Traditionally, the marker of intelligence in a young child has been the speed of information retrieval. Now though, greater weight is placed upon a child's ability to hold a goal in mind and control their emotional responses. Social and emotional competence is linked with almost every possible child and educational outcome, and is broadly defined as an individual's effectiveness at managing his or her social and emotional experiences (Collie, Martin, Nassar, and Roberts, 2019; Denham, 2006). There is a strong evidence base that children who establish safe and secure relationships are more advanced in their social-emotional development, but such skills also facilitate interactions that support learning in other domains (O'Connor, Cloney, Kvalsvig, and Goldfeld, 2019).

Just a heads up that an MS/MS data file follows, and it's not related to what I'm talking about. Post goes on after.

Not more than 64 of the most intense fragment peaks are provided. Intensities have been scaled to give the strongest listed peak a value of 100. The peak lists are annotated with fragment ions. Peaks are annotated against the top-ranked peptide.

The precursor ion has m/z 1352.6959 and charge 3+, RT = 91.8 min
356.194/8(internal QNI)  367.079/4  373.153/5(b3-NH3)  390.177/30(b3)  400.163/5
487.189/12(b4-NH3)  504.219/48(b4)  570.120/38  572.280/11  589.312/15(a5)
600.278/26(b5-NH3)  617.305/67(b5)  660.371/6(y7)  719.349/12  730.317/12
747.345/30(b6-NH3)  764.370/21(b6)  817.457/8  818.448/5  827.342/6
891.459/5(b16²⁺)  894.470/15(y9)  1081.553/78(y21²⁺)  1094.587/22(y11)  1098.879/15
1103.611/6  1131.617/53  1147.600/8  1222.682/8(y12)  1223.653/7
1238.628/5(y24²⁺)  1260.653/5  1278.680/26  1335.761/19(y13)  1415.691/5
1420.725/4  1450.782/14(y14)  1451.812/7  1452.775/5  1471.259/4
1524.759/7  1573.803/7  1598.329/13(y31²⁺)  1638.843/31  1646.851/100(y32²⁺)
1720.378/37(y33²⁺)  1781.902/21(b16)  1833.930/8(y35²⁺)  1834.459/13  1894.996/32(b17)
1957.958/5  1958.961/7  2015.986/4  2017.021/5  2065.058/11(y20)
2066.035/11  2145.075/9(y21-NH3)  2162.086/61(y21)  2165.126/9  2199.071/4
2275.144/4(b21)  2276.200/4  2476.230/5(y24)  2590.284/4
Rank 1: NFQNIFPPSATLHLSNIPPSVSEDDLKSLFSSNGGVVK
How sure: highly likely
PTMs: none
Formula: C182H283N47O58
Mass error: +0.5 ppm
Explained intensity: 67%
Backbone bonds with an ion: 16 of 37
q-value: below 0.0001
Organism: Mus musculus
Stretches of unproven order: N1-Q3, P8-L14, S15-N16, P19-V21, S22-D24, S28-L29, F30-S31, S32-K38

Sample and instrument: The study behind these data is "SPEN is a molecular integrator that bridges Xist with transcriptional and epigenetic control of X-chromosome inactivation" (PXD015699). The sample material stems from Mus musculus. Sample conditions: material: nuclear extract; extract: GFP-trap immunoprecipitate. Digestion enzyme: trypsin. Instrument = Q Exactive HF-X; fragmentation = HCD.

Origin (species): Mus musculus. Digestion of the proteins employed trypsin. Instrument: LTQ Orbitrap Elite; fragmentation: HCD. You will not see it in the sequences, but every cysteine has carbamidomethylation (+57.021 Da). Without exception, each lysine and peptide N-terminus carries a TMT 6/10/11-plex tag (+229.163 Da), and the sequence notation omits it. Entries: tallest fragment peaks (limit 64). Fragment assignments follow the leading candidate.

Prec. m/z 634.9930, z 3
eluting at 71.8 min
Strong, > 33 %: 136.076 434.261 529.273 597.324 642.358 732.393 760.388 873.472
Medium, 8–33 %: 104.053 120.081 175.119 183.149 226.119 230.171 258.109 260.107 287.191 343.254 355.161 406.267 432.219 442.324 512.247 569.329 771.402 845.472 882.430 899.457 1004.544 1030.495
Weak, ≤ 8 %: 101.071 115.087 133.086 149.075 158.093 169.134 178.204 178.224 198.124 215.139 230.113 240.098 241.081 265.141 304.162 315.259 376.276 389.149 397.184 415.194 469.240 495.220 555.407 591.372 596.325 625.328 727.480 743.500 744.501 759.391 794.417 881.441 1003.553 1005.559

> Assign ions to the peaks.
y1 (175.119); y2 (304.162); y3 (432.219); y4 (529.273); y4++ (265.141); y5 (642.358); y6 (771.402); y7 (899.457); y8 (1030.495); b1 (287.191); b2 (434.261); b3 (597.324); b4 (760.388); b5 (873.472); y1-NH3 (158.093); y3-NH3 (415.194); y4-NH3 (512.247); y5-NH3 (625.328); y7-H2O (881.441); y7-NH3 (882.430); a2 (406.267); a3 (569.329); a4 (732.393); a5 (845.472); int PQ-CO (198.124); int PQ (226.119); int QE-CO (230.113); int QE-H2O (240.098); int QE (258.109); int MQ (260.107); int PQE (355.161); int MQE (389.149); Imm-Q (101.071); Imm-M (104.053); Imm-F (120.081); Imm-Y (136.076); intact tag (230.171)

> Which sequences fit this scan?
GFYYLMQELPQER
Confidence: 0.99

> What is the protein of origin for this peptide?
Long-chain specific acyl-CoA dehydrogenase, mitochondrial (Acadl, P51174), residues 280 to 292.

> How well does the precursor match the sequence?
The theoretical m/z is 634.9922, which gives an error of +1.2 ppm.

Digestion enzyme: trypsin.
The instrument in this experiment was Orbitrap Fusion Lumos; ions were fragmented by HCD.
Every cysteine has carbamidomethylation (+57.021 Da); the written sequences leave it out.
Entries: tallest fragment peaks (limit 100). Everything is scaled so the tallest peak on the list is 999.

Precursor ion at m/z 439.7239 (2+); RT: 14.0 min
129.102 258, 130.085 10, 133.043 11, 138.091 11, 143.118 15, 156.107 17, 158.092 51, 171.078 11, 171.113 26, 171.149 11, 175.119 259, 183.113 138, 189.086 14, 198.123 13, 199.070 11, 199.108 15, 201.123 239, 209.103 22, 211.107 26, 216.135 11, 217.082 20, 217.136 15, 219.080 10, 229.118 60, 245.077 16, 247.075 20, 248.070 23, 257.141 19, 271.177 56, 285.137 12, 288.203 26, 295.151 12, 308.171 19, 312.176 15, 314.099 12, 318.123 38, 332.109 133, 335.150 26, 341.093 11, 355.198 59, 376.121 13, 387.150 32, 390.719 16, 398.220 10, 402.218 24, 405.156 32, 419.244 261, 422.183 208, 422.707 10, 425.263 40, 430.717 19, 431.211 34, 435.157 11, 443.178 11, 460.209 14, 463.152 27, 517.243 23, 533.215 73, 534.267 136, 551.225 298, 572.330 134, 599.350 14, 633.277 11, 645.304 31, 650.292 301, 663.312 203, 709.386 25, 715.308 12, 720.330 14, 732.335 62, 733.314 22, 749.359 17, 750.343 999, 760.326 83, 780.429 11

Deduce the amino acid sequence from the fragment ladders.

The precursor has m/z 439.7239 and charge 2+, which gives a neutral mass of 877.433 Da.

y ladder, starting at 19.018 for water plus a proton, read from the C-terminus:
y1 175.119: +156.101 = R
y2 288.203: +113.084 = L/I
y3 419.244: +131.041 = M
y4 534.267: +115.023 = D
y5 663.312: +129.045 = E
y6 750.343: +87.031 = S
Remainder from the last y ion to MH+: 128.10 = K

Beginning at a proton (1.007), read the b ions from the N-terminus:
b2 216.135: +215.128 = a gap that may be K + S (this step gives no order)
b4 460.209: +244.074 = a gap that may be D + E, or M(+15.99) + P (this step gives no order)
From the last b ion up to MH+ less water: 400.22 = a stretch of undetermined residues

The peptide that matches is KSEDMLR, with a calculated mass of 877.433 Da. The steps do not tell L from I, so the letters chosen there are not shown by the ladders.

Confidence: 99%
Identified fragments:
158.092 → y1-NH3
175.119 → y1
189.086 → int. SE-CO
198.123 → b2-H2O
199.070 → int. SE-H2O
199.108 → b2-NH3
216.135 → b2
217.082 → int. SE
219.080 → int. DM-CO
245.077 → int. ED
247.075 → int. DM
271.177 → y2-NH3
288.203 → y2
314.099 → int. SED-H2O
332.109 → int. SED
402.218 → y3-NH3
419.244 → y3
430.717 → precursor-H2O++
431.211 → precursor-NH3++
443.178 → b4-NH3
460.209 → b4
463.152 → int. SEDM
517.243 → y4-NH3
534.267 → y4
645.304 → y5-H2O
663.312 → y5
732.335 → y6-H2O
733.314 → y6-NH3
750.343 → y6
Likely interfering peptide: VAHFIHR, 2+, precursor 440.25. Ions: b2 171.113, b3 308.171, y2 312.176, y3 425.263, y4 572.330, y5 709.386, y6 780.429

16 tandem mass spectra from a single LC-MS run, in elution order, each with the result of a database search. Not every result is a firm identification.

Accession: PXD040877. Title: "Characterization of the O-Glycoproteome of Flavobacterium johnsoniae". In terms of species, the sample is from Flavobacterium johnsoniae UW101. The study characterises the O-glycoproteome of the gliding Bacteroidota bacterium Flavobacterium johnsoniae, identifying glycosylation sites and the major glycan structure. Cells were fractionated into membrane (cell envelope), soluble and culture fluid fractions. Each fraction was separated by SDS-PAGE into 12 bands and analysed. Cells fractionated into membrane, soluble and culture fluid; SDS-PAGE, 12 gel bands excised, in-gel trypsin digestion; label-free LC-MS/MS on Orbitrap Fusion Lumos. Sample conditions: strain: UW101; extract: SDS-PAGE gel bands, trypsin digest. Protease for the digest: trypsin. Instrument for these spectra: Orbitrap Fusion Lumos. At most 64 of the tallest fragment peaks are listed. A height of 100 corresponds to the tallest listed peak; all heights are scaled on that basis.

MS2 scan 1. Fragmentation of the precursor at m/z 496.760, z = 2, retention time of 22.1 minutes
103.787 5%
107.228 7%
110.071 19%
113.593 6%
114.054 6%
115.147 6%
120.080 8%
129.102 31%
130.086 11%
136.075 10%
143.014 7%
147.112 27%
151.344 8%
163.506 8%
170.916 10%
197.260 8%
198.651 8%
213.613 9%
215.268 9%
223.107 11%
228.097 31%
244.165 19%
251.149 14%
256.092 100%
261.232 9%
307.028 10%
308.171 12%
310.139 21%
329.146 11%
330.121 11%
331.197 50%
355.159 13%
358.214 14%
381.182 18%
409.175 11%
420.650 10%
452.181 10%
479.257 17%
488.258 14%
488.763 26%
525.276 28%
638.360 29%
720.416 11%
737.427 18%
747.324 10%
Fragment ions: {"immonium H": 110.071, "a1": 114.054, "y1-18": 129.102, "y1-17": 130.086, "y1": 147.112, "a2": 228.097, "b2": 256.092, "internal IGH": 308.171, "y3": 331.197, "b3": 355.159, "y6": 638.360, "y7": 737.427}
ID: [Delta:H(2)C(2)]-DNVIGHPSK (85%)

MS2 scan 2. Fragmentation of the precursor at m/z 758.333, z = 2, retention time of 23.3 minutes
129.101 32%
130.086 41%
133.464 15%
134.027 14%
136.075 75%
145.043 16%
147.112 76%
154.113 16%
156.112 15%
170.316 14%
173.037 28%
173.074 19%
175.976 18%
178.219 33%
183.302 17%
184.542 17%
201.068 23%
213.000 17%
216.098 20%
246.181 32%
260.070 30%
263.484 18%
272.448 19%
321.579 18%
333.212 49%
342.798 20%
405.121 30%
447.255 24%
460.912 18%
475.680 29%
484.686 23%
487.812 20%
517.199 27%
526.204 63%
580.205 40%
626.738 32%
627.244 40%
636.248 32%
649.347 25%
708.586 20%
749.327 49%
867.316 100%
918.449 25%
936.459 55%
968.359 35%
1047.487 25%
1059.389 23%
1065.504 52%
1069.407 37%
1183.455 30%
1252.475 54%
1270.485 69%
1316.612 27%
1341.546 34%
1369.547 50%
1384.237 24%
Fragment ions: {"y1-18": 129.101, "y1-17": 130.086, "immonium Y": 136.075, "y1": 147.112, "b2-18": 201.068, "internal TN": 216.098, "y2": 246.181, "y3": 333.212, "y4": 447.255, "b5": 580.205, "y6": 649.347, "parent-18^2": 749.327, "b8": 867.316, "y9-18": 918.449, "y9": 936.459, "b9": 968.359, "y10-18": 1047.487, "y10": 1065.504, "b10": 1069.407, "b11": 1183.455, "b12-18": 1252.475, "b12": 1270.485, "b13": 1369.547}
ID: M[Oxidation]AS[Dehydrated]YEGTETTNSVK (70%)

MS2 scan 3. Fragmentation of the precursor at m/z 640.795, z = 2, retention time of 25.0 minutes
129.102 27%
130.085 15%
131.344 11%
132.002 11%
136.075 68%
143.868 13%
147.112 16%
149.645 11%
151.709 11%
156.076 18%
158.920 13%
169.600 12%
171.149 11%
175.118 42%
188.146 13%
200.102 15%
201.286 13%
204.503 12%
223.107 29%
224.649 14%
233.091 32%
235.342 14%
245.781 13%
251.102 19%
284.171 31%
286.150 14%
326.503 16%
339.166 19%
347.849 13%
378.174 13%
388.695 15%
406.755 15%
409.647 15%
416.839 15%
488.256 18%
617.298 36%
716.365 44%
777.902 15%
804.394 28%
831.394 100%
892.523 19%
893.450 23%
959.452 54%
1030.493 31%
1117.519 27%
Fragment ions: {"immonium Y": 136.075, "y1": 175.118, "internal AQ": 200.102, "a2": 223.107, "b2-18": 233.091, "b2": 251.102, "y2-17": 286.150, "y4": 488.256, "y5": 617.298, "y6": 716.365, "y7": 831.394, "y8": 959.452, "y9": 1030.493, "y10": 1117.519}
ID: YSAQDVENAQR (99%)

|Number of pages||5|
|Journal||Australian Educational Leader|
|Publication status||Published - Jan 2021|